Is now the right time to invest in local assets?
9 Nov, 2022

Is now the right time to invest in local assets?

Adriaan Pask – CIO at PSG Wealth

Looking at the news headlines on load shedding, corruption, labour disputes, damaged infrastructure, unemployment and more, it’s easy to become disheartened about investing in South Africa. However, one has to ask: Are there opportunities in this apparent chaos?

In terms of our investment approach, we try to contextualise all the available opportunities and risks by considering both valuation and the macroeconomic picture.

We also know that the macroeconomic picture has becomes increasingly influential on both opportunities and risks when there are substantial monetary policy changes taking place, as we’ve seen locally and abroad.

Given South Africa’s challenges, investors are looking elsewhere for returns, but as many might have discovered, things are not necessarily any easier in foreign markets.

Developed markets around the world are grappling with rising interest rates and large debt burdens. This means that future growth could be challenging for these markets, because debts will need to be repaid. Economies need to drive growth with the funds they borrow, and if this growth does not happen, the burden will only increase.

Matters become more complicated when monetary policy starts to tighten. Interest rates are raised to combat inflation. Since 2008, governments have aimed to stimulate growth with loose fiscal policy, but this option is no longer available given the current debt burden and high inflation. This pattern underpins the global market route we’ve seen over the last 10 months.

If we turn our attention back to South Africa, our debt-to-GDP number at around 70% is still relatively good compared to what we’ve seen globally. Global debt numbers have escalated significantly since Covid. The United States (US), for example, is heading towards 140% debt-to-GDP and inflation rates are hovering around the 8% mark.

Something to bear in mind is that very few developed market professional investors have ever managed money in an inflationary environment. South African professional investors, on the other hand, are much better equipped to navigate an inflationary environment, given their more regular exposure. This is not the first time that we’ve seen inflation at these levels – and it is unlikely to be the last.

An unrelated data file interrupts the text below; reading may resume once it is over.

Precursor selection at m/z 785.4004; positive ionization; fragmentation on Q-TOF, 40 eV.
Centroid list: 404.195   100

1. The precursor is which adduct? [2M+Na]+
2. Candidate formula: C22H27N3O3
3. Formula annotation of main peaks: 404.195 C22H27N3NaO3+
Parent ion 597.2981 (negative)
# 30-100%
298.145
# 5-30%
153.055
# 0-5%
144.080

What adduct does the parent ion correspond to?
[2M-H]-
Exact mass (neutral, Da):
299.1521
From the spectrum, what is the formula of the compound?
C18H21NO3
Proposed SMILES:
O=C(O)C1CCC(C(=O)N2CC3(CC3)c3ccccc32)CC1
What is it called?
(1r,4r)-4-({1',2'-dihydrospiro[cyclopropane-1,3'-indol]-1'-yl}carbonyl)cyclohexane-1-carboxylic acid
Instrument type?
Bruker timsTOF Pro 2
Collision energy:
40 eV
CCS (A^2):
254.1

South Africa has also seen a commodity boom over the last few years, which have had positive tailwinds for our economy and fiscus. Our current account is in fantastic shape as a result. Compare this to the US, where the current account has been slipping consistently for a very long time.

What this means is that on a relative basis, the gap between South Africa and the US as an investment destination is less significant than many believe. And from a debt perspective, we’re actually in much better shape.

If we then look at the returns that can be generated from South African assets, one can really start to see the case for investment locally.

It’s quite easy to generate a 6% yield on cash investments in South Africa at the moment, and interest rates are still going up. Our bonds are yielding around 10% to 11%, which is extremely attractive. Valuations on our equities are at single-digit levels, and dividend yields are in excess of 4%.

Importantly, our profit margins are very sound. There’s a high component of commodity-company profitability in there, but our margins are higher than those of US companies at present. The earnings yield from South African companies is almost double what you would receive out of the US on aggregate.

That does not mean that there is no merit in diversifying offshore. It is, however, important to look at individual securities on a risk-adjusted basis.

Developed market return prospects are poorer than they were a decade ago. That being said, the risk of overpaying for offshore assets has started to recede as prices have come down. Importantly, the tide has gone out indiscriminately, which always gives rise to opportunities.

Offshore investment provides South African investors with two key benefits. The first is access to a broader range of investment opportunities, particularly from a return perspective. The second is diversification.

In reality, the diversification benefit overtook the return-prospect benefit in recent times. This has been helpful in that we see opportunities in South Africa, and can diversify successfully by introducing some offshore exposure. This has served our clients well.

Looking ahead through the cycle, we would like to be more assertive in investing offshore, once consensus earnings forecasts and the dollar normalise.

It’s not to say we don’t invest offshore currently – there’s still a significant offshore component in our portfolios. However, there are several risk factors that we are keeping a close eye on.

For example, Europe has significant issues with growth and its bond markets. Italian bonds, in particular, are something that we are keeping a close eye on. In China there’s a lot of growth and policy uncertainty at the moment, which is reflected in the volatility of these markets.

The reality is that all around the globe there are issues. South Africa is not risk-free by any means, but it seems like global risks are starting to become more prominent as interest rates rise. Bearing this in mind, local might indeed be more attractive over the long-term.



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